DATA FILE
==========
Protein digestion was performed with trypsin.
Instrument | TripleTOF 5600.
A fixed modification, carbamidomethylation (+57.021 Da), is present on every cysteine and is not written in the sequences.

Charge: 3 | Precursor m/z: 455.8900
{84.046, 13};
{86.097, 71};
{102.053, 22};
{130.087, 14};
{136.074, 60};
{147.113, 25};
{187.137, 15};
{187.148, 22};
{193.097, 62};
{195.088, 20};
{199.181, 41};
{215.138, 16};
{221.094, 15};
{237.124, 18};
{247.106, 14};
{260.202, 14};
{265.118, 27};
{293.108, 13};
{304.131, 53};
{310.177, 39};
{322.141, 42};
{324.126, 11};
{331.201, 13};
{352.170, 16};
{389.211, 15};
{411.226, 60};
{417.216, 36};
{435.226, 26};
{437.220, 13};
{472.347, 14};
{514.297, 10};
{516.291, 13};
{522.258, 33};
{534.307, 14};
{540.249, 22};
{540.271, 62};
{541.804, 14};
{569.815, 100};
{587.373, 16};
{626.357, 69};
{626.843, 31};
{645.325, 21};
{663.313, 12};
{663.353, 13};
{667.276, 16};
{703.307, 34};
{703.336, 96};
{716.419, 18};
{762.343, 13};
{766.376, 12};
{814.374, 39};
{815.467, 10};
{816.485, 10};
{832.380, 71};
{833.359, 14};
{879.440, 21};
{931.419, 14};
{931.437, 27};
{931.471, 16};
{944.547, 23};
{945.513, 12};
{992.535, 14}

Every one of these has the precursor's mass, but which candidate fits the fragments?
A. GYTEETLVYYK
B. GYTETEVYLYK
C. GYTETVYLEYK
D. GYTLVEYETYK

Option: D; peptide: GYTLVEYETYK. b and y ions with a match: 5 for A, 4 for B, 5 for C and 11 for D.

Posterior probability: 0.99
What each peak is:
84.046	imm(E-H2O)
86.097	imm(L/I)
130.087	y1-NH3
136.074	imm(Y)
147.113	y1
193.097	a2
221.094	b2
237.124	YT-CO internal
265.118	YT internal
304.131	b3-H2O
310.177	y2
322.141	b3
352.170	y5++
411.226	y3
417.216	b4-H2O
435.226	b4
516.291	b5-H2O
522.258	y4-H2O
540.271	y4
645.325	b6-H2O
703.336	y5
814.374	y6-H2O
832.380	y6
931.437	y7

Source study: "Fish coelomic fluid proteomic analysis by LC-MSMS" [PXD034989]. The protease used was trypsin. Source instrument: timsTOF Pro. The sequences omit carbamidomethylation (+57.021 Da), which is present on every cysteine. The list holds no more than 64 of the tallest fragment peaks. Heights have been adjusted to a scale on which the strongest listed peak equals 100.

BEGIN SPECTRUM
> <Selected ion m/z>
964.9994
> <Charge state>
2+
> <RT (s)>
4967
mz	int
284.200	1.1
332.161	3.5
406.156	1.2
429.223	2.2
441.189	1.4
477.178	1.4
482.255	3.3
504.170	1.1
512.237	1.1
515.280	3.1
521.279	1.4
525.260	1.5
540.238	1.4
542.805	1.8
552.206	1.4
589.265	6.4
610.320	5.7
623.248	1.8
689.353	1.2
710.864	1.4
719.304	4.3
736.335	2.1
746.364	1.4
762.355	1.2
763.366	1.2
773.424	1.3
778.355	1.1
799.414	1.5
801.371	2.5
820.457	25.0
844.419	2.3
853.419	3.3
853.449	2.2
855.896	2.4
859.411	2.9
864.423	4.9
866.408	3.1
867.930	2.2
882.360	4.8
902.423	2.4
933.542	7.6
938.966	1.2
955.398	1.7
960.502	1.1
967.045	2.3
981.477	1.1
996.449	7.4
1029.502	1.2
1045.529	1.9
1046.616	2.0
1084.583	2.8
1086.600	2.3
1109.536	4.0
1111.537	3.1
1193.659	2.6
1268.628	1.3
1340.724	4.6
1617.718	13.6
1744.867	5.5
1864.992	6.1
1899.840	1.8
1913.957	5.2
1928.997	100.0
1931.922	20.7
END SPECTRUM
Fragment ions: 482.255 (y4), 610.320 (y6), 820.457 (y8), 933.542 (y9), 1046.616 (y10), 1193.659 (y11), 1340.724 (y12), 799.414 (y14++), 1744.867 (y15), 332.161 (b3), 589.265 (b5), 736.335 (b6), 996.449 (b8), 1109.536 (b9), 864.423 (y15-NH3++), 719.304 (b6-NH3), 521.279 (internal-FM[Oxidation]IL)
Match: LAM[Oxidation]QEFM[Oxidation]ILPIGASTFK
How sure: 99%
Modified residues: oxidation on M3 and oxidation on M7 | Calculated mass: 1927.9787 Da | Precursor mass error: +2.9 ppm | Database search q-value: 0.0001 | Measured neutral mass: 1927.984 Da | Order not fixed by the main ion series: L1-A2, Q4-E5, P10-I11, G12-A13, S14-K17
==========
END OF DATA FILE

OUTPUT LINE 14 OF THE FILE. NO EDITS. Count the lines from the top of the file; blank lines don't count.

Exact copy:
{195.088, 20};